I'm writing an enterprise service. A request comes in. Do I honor the request or reject it? Answering this apparently trivial access control question has spawned whole universes of interlocking protocols. Kerberos, Shibboleth, SAML, WS-*, Liberty, OAuth, OpenID and so on. Before I can pick which protocol to use I need to define my requirements.
DISCLAIMER: Although I am an architect on .NET Services' Access Control Service nothing said in this document necessarily represents the opinions of my employer, my friends, my enemies or my teddy bears. No warranty express or implied. Your mileage may vary. Do not remove tag.
Claims – I like claims based programming for handling access control. In a claims based system a requester shows up with a request and attached to that request is a set of claims about the requester. The specific type of claim really isn't that important but typical examples include claims that the requester is person X, or is in role Y or is a member of group Z. The service then decides what to allow the requester to do based on those claims.
Validating that the claims submitted to a service are true isn't exactly trivial. Whole protocol suites exist to validate claims about identity, for example. And once identity is validated, figuring out what roles or groups the caller is in typically requires centralized logic. For example, my enterprise service probably doesn't want to figure out if someone is an employee of my company or not. I'd rather leave that determination to someone else and just get informed of the answer. So what I need is a way to let someone else validate a requester's claims and then just have my service informed of the result.
Tickets – So what I would really like is for the requester to present me with a ticket (in the Kerberos sense) that was signed by someone I trust attesting to what claims I should believe about the requester. It's up to the ticket issuer (called a Key Distribution Center in Kerberos, a STS in WS-*, an Identity Provider in SAML and so on) to figure out who the requester is and what claims I should believe about them. The ticket issuer summarizes what it knows about the requester in a signed (and/or encrypted) ticket that it gives the requester who then hands the ticket to my service. My service then validates the ticket (using shared trust with the ticket issuer, not the requester), pulls out the claims and makes its access control decision.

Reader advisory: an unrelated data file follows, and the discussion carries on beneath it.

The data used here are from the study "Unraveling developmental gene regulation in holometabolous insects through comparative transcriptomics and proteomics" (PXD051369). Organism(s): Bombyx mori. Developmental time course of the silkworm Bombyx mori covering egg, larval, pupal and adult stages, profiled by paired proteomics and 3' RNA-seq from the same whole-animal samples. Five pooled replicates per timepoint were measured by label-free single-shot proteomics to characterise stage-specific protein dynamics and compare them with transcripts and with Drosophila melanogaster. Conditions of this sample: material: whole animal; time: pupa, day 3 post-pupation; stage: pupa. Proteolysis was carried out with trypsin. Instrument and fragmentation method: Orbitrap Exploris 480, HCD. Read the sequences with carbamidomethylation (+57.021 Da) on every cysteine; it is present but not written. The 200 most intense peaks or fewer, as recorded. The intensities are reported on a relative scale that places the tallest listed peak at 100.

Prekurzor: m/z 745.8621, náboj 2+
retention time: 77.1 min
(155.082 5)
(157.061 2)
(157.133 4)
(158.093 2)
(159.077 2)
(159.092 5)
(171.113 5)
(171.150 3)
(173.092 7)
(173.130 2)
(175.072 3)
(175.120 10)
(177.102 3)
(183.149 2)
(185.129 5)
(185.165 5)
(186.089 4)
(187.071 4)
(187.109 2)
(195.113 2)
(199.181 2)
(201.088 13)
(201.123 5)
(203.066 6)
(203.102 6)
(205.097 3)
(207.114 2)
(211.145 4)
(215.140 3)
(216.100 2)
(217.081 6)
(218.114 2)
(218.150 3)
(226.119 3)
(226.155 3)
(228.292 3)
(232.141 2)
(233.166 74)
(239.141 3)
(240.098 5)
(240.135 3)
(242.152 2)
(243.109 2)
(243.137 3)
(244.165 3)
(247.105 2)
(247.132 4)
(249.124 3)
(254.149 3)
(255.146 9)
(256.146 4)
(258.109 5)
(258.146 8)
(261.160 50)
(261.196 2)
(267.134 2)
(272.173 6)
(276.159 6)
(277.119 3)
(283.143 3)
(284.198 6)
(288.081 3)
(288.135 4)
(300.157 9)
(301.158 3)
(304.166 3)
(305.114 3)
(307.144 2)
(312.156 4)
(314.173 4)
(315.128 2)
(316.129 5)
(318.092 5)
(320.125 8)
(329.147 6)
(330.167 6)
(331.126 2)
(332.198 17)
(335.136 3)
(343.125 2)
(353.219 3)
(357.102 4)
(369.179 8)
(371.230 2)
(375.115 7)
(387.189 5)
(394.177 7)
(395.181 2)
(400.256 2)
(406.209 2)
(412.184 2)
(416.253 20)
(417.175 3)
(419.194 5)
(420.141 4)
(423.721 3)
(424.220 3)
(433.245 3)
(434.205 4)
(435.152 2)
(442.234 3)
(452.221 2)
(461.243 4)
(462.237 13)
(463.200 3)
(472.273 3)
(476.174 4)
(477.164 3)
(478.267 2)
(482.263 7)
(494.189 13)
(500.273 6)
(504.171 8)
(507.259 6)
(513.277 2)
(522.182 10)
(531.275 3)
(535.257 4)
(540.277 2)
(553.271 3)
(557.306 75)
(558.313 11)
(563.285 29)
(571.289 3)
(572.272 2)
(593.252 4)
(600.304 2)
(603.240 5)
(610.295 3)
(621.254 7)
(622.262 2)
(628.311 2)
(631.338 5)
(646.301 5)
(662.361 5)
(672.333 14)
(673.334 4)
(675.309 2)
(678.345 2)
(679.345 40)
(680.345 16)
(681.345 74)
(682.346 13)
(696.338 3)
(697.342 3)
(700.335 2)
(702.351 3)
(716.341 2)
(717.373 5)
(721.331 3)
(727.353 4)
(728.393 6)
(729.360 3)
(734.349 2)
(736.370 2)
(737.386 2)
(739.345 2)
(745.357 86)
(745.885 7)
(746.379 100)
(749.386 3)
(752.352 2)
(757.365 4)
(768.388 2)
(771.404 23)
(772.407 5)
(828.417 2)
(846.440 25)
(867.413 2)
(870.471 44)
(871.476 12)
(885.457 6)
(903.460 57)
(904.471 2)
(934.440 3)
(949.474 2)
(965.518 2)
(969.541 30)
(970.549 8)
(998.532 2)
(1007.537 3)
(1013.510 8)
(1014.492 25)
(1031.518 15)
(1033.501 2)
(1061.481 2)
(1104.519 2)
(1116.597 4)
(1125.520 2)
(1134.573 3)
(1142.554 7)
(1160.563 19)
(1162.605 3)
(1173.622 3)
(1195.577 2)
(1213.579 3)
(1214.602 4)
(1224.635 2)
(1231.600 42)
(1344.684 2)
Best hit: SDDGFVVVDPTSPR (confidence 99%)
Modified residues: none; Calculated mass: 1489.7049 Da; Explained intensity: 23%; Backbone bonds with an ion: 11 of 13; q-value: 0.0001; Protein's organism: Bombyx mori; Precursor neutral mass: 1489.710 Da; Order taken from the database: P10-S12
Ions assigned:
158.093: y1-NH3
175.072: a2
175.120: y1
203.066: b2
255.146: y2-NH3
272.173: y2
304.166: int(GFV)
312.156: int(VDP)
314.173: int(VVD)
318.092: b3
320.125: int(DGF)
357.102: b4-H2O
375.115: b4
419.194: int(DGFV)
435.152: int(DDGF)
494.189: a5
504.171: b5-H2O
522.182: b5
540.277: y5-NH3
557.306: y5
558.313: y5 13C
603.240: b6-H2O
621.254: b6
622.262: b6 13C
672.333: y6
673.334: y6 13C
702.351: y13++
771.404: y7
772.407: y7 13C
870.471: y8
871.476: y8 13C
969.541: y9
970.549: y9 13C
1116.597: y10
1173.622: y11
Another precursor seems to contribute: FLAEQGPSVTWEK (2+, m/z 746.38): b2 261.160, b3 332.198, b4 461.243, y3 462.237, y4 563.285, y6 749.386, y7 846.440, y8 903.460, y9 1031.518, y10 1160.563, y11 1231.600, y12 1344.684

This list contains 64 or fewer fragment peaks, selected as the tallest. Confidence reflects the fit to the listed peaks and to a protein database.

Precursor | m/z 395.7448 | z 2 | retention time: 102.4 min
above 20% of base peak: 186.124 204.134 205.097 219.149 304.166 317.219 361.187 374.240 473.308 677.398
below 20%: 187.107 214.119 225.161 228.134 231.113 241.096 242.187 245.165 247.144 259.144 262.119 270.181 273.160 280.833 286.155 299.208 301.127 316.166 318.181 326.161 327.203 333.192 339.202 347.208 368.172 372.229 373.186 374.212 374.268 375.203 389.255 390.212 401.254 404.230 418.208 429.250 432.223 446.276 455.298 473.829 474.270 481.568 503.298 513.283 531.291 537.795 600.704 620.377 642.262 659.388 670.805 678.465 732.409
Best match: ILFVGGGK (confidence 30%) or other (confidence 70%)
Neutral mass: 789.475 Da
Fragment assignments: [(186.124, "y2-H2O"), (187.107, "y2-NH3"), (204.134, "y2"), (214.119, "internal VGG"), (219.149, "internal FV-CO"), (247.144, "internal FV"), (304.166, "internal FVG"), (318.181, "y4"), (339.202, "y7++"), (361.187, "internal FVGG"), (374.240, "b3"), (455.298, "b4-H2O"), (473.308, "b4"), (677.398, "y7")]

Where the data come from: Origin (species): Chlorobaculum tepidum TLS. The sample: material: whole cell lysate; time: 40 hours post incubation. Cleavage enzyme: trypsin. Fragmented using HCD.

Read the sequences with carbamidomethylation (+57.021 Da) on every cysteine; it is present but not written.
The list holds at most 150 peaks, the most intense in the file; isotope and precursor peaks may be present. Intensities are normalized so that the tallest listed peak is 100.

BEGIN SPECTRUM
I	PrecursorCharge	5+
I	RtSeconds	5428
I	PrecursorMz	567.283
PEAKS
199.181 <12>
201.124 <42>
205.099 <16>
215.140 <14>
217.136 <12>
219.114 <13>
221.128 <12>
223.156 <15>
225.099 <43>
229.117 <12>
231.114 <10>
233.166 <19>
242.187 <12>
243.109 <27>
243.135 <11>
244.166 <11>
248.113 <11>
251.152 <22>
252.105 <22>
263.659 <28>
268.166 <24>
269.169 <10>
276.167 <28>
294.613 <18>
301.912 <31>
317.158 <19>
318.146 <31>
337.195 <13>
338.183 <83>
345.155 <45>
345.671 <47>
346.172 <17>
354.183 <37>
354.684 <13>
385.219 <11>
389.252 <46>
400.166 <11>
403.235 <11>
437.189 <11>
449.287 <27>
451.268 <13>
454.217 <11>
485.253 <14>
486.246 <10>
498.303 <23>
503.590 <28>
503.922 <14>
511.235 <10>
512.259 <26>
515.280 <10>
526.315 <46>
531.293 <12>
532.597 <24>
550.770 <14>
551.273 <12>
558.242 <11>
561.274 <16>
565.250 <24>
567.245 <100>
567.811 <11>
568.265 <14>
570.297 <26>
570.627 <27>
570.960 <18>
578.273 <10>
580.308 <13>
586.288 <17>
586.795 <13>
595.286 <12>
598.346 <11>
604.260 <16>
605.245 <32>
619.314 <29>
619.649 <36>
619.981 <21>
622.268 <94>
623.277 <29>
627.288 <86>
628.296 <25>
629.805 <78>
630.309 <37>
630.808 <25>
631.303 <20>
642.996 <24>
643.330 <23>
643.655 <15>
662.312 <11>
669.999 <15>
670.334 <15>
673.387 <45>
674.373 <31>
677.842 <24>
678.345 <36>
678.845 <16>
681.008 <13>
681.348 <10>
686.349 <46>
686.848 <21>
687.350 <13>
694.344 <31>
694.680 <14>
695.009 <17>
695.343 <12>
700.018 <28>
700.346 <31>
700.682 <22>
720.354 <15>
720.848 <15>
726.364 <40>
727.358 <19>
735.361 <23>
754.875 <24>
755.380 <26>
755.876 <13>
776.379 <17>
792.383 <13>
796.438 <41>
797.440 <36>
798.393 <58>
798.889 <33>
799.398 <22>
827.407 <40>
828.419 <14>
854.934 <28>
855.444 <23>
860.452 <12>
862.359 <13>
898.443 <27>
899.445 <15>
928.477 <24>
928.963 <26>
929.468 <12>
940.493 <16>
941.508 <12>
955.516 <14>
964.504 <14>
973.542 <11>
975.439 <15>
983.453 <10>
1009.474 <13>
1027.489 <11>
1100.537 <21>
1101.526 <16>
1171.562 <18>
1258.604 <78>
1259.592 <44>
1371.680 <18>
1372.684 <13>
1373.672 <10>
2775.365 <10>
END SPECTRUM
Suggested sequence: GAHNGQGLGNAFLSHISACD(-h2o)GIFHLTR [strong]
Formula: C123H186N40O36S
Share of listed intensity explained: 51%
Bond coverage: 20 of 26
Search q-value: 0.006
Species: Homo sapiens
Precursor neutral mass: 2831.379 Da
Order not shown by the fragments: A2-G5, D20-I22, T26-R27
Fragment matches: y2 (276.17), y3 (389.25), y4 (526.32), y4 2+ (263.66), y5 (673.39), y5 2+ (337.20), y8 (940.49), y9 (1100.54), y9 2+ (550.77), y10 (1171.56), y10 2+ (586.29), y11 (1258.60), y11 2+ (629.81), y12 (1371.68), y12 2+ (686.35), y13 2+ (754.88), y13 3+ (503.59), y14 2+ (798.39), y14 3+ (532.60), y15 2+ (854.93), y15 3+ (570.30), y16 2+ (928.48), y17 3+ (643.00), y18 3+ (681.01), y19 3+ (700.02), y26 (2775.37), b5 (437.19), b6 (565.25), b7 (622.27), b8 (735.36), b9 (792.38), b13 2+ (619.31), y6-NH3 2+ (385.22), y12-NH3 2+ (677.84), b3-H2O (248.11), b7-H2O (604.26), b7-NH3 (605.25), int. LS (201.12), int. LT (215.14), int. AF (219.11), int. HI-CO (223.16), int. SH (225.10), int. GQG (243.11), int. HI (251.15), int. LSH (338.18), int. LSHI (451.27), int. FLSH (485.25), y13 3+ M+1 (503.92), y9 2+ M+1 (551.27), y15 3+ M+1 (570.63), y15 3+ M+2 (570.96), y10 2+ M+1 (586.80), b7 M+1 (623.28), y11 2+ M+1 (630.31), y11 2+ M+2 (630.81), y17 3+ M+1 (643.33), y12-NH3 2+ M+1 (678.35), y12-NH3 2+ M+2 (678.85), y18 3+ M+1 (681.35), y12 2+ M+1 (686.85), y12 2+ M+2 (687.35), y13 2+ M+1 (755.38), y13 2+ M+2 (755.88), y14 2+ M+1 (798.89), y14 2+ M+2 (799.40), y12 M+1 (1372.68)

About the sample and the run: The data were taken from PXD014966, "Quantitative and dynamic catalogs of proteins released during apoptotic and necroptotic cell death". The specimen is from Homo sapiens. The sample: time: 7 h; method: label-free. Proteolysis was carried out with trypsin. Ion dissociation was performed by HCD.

HTTP – The services I'm working with are native to HTTP. I say native to distinguish from "dig a tunnel through HTTP". Lots of protocols out there claim to be based on HTTP but in fact use HTTP as nothing more than a really inefficient implementation of TCP, completely ignoring the HTTP resource model, headers, etc. So I want a protocol that gives me claims and tickets that are native to HTTP. That means I want to see resources and authorization headers.
Less is more– The enemy of interoperability is optionality. The more options a protocol has the lower the probability that two parties using that protocol will successfully interoperate. As we used to say in the protocol world "the spec is done when there is nothing left to cut". So I want the protocol to be embarrassingly simple. If a protocol looks like a Chinese Menu then it isn't for me.
Reach – The services I need to work with are written in every language for every platform so I can't assume that my partners will just be able to grab some library to implement the security protocol. Sure, some components, such as a HTTP stack or hashing/encryption libraries are ubiquitous. But beyond that my partners, for the foreseeable future, will need to write things themselves. So I'm looking for a protocol so trivial that someone could whip together a basic implementation in a few hours.
When I think about the protocol I would like to have I focus on a few things. The claims format should be so trivial that it uses name/value pairs not structured formats like XML/JSON/YAML. I want tickets so small that in practice all the claims and the ticket overhead can trivially fit into a HTTP header. And I want the protocol/encryption process to be so simple that all the claims handling/encryption code can be written in 100 or 200 lines of readable code. I also want a pony.
So what do you think? Is there a protocol that meets my needs today? Is there a protocol that is close and I should just adapt it? Feel free to respond in comments or, if you are going to be at the Internet Identity Workshop 2009A in Mountain View May 18-20th we can talk there!